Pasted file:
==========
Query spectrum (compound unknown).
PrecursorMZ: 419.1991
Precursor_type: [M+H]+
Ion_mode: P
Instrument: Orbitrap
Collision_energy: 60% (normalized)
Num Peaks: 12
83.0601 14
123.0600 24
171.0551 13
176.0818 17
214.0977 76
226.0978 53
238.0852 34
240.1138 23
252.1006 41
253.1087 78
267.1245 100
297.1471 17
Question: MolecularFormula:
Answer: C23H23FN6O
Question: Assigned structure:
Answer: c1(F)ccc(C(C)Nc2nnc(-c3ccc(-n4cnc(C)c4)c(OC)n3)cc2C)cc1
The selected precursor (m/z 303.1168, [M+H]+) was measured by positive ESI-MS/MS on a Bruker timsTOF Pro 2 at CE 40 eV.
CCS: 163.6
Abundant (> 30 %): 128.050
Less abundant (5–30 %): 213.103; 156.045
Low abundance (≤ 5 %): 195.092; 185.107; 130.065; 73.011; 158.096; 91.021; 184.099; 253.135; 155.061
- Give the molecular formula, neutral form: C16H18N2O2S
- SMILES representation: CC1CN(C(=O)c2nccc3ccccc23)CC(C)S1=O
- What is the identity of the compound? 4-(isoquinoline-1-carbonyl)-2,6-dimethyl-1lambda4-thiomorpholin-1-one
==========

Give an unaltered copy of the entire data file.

Query spectrum (compound unknown).
PrecursorMZ: 419.1991
Precursor_type: [M+H]+
Ion_mode: P
Instrument: Orbitrap
Collision_energy: 60% (normalized)
Num Peaks: 12
83.0601 14
123.0600 24
171.0551 13
176.0818 17
214.0977 76
226.0978 53
238.0852 34
240.1138 23
252.1006 41
253.1087 78
267.1245 100
297.1471 17
Question: MolecularFormula:
Answer: C23H23FN6O
Question: Assigned structure:
Answer: c1(F)ccc(C(C)Nc2nnc(-c3ccc(-n4cnc(C)c4)c(OC)n3)cc2C)cc1
The selected precursor (m/z 303.1168, [M+H]+) was measured by positive ESI-MS/MS on a Bruker timsTOF Pro 2 at CE 40 eV.
CCS: 163.6
Abundant (> 30 %): 128.050
Less abundant (5–30 %): 213.103; 156.045
Low abundance (≤ 5 %): 195.092; 185.107; 130.065; 73.011; 158.096; 91.021; 184.099; 253.135; 155.061
- Give the molecular formula, neutral form: C16H18N2O2S
- SMILES representation: CC1CN(C(=O)c2nccc3ccccc23)CC(C)S1=O
- What is the identity of the compound? 4-(isoquinoline-1-carbonyl)-2,6-dimethyl-1lambda4-thiomorpholin-1-one